One of the most famous Ragtime pieces is Coon Song, which yoked polyrhythmic accompaniments to racial stereotypes. While the song’s rhythms convey the excitement of ragtime, its subject matter was so offensive that whistling the melody within sight of black men was enough to start a fight. Coon songs were so reckless in their stereotypes that by 1905, the popular song industry felt the need to retreat, toning them down and calling them “ragtime songs” instead. Another famous Ragtime piece is cakewalk, although the American cakewalk dates back to the early days of slavery, the cakewalk as a distinct music and dance style had its formal beginning in the 1870's and reached its peak of popularity at the end of the 19th century and early 20th century.

4) Why is Bessie Smith so important to the history of jazz? Discuss her life, her music, and her influence. To answer this properly you will need to do some outside research. Make sure to use reliable sources and quote them properly.

Bessie Smith was the most popular blues artist of the era, as known as the “Empress of the blues”. She was born in Chattanooga, Tennessee, according the website of Bessie Smith Cultural Center, Bessie started performing on the streets of Chattanooga in order to pursuit a better life, and she left the place in 1912 to join a traveling minstrel and vaudeville show as a dancer and singer. Then her recording career as a blues singer start in 1923 with OKeh Records.

Smith recorded with a variety of accompanists during her ten-year recording career. They included pianists Fred Longshaw, Porter Grainger, and Fletcher Henderson; saxophonists Coleman Hawkins and Sidney Bechet; trombonist Charlie Green; clarinetists Buster Bailey and Don Redman; and cornetist Bessie Smith. Reproduced by permission of the Corbis Corporation.

Bessie Smith. she recorded 'St. Louis Blues,' 'Cold in Hand Blues,' 'Careless Love Blues,' 'Nashville Woman's Blues,' and 'I Ain't Gonna Play No Second Fiddle.' Her talent of singing has a huge influence on popular American singers, such as Mahalia Jackson, Janis Joplin and Norah Jones have all given her credit as their inspiration.

5) New Orleans is arguably the birthplace of jazz. Explain the New Orleans style. Name as many of the famous early players as you can and comment on how they contributed to the development of jazz.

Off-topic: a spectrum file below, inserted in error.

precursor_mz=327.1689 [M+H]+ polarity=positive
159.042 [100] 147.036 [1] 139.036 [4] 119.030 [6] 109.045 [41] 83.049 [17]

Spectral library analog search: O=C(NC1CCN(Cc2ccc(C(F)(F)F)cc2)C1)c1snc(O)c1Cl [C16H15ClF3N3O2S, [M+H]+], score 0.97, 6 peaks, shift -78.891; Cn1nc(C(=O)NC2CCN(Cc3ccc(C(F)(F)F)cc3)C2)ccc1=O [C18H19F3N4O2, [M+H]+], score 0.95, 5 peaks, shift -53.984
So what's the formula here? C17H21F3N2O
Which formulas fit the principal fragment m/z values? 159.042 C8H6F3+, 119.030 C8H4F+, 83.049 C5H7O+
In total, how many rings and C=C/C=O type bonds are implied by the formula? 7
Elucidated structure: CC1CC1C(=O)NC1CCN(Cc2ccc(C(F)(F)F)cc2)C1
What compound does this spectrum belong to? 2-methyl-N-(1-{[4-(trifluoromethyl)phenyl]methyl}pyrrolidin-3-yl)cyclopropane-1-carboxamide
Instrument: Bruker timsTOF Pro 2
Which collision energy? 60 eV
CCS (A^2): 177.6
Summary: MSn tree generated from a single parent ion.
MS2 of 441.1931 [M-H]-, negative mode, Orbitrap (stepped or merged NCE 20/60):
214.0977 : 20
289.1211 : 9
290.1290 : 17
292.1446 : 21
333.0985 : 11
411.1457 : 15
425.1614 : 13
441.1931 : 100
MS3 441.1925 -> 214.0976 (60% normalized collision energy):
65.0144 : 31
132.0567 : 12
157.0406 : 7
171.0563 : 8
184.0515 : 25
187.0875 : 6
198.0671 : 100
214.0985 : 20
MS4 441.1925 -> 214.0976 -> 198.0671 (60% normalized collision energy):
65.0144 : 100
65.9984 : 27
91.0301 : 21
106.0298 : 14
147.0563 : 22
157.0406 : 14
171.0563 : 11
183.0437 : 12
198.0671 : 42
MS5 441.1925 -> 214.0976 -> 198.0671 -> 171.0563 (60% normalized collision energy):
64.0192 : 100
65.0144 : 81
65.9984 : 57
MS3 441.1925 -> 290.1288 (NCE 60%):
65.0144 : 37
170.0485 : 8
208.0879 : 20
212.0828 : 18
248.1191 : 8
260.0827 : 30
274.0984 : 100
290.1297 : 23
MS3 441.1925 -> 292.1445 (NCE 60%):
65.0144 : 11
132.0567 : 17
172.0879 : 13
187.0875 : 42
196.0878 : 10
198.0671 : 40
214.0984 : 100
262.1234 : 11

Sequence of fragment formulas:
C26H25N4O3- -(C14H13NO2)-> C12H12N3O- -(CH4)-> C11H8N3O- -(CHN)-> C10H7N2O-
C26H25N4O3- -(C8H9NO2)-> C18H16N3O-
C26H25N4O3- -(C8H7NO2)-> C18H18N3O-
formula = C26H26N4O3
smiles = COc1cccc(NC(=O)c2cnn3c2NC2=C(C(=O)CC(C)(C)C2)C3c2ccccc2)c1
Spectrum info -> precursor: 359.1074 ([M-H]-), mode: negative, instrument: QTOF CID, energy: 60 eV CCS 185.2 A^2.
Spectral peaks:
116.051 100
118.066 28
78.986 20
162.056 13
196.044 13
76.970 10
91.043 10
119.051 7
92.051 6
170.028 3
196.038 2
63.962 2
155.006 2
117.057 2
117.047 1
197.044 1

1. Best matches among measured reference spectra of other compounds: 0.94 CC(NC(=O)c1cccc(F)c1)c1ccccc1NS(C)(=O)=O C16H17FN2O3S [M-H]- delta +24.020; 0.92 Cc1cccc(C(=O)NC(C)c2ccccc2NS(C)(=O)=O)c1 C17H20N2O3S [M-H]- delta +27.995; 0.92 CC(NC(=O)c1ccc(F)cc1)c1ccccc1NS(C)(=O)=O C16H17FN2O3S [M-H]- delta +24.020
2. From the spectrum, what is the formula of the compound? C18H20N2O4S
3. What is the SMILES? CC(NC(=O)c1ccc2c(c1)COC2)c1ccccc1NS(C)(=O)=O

Many black people pouring into New Orleans from nearby plantations encountered a racially mixed group known as the Creoles, who tied their sense of social superiority to musical standards drawn from European culture. Jazz resulted from a struggle between the two groups and drew its strengths from its own mixture of European and African traditions. At the same time, jazz represents a triumph for African American musicians who refused to be cowed by pressures to conform to European gentility and insisted on the importance of their own homegrown musical principles. Traditional New Orleans jazz is band music characterized by a front line usually consisting of cornet, clarinet, and trombone engaging in polyphony with varying degrees of improvisation and driven by a rhythm section consisting of piano, guitar, bass, and drums delivering syncopated rhythms for dancing.

Manuel Perez, he was famous for his work in New Orleans' brass bands. He was playing in the Onward Brass Band before the turn of the century and put together his Imperial Orchestra. Perez was in great demand for parade and dance work in the years leading up to the First World War.

Buddy Bolden, he rearranged the typical New Orleans dance band of the time to better accommodate the blues: string instruments became the rhythm section, and the front-line instruments were clarinets, trombones, and Bolden's cornet. Bolden was known for his powerful, loud, 'wide open' playing style.

Freddie Keppard, who was an important musician who succeeded Buddy Bolden as 'king' of the cornet players in New Orleans. He started playing around 1906, leading the Olympia Orchestra and playing in marching bands, funerals and Storyville clubs. He also played with Bill Johnson asked him to round up a group of musicians and come to Los Angeles with the promise of work. This band became known as the Original Creole Orchestra and from 1914 to 1918 it toured the country in vaudeville shows, giving northern audiences their first taste of authentic New Orleans Jazz.